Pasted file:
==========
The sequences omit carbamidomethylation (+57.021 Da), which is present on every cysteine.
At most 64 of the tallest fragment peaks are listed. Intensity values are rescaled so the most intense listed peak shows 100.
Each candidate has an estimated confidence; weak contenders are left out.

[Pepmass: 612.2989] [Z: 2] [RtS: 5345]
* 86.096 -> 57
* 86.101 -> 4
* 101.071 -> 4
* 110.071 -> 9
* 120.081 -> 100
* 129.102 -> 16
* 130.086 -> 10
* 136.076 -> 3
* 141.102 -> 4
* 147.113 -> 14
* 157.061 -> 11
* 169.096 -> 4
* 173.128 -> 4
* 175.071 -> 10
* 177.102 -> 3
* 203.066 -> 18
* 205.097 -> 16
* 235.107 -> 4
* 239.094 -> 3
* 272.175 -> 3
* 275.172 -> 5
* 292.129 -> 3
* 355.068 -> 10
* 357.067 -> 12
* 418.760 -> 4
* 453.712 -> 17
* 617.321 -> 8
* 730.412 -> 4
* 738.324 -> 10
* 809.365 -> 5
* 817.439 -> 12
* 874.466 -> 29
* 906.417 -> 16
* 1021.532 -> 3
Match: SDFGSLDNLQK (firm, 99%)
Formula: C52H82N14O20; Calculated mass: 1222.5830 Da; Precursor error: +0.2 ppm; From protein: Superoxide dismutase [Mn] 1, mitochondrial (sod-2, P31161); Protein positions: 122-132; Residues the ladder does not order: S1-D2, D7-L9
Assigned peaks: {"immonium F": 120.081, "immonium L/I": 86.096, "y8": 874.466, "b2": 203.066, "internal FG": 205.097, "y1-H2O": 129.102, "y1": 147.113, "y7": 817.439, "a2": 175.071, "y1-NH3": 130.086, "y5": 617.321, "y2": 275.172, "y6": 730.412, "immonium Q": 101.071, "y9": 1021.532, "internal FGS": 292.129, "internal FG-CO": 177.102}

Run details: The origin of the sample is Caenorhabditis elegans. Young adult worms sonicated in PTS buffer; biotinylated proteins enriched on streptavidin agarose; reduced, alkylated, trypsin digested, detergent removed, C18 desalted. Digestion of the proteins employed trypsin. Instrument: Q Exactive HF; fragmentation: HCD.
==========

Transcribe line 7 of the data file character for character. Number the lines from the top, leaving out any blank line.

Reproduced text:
* 101.071 -> 4